Case law time. Disability and cumulative absences.

If you have an employee who is disabled, and who takes frequent time off due to his or her disability, can you dismiss them without running up against laws derived from EU employment directives?

Short answer: Yes, you can. But if you wanted a short answer you wouldn’t have come to me, would you my lovely readers? So what happened, what was the case, and why was it referred to the ECJ for a preliminary ruling? Read on.

Ruiz Conejero, who worked as a cleaning agent in a hospital, had taken several intermittent absences in 2014 and 2015, which were related to his disability and lack of mobility due to a combination of obesity, degenerative joint disease and polyarthrosis. The company employing him, Ferroser Servicios Auxiliares, relied on Article 52 of the Workers’ Statute in Spanish law and dismissed him in July 2015 on the grounds of cumulative absences.

Article 52 of the Workers’ Statute allows an employee to be dismissed for absence from work if the absence amounts to 20% of the employee’s working hours in two consecutive months, as long as the employee had taken off at least 25% of four non-consecutive months within the previous 12 months or 5% of the previous twelve months, even were the absences are justified. This law, as with most similar laws in European countries, is set up to combat excessive absenteeism, which can of course hurt both employers and economies alike.

There is no European wide framework relating to absence management so countries are free to legislate as they see fit, as long as it does not contravene other EU legislation. When such matters are thought to contravene EU law they can be referred to the ECJ, which is exactly what happened here in the case of Ruiz Conejero v Ferroser Servicios Auxiliares. Mr Conejero argued that, as his absences were caused by his disability, dismissing him amounted to indirect disability discrimination.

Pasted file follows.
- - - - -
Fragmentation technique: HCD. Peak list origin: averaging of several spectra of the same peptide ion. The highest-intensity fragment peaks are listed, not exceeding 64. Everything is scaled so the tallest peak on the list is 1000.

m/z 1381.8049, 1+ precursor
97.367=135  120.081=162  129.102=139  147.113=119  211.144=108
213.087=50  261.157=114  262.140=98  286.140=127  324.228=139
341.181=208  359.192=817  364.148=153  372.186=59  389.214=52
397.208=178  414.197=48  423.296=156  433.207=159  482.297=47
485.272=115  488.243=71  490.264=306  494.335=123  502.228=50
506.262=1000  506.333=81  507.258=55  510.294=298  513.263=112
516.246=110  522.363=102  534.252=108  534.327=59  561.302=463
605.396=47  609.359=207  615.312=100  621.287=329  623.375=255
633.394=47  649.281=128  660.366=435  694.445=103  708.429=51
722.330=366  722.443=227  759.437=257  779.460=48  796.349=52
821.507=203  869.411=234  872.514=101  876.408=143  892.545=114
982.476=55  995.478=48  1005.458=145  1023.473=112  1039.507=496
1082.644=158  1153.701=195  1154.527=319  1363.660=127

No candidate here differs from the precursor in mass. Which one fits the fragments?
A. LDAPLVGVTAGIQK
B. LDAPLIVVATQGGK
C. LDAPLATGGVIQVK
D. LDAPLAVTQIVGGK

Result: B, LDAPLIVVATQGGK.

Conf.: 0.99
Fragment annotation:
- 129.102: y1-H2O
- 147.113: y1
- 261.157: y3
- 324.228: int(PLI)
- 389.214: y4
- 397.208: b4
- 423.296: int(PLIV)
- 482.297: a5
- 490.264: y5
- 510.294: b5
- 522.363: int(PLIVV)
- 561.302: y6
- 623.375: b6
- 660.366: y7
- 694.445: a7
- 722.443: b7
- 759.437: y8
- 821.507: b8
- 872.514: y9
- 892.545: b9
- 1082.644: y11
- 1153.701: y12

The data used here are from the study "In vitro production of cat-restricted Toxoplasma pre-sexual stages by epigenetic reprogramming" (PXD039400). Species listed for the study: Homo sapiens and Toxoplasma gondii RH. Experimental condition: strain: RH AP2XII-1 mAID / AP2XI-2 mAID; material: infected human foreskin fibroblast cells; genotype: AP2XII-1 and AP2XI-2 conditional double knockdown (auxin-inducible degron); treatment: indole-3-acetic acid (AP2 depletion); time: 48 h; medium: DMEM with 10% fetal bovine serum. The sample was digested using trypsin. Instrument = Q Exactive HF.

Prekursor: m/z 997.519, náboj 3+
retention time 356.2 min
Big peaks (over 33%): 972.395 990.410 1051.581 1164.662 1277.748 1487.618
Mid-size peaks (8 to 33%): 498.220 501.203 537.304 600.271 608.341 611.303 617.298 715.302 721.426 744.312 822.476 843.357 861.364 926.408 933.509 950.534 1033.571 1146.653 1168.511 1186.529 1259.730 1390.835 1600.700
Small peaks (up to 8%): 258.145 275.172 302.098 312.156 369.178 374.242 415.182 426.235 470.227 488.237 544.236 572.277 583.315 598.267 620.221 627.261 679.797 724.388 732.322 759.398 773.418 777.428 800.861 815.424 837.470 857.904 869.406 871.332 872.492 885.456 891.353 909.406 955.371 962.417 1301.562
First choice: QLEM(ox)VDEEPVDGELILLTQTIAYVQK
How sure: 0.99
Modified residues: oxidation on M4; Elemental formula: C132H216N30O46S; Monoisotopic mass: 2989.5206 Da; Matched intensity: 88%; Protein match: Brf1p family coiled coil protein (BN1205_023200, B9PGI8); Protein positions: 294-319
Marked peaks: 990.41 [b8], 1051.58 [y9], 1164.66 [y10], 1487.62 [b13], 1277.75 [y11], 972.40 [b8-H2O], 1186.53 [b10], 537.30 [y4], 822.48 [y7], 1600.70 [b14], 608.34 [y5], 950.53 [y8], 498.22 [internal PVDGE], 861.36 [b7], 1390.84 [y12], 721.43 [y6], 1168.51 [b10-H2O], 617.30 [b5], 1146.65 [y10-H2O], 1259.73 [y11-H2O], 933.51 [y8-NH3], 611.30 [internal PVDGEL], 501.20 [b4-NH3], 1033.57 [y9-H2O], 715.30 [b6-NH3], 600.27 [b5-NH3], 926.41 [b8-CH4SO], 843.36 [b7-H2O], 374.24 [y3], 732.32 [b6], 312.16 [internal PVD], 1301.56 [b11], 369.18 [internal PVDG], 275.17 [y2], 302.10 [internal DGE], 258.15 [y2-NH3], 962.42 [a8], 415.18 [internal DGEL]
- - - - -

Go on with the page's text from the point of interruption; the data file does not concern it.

The ECJ were asked whether the Equal Treatment Framework Directive precluded the Spanish law on cumulative absences. It should be noted that this case was not about judging whether Mr Conejero was unfairly dismissed but about whether the Spanish Law relied upon for the dismissal was in fact legal.

The verdict:

“Article 2(2)(b)(i) of Council Directive 2008/78/EC of 27 November 2000 establishing a general framework for equal treatment in employment and occupation must be interpreted as precluding national legislation under which an employer may dismiss a worker on the grounds of his intermittent absences from work, even if justified, in a situation where those absences are the consequence of sickness attributable to a disability suffered by that worker, unless that legislation, while pursuing the legitimate aim of combating absenteeism, does not go beyond what is necessary in order to achieve that aim, which is a matter for the referring court to assess.”

 

The verdict in actual words human beings might use: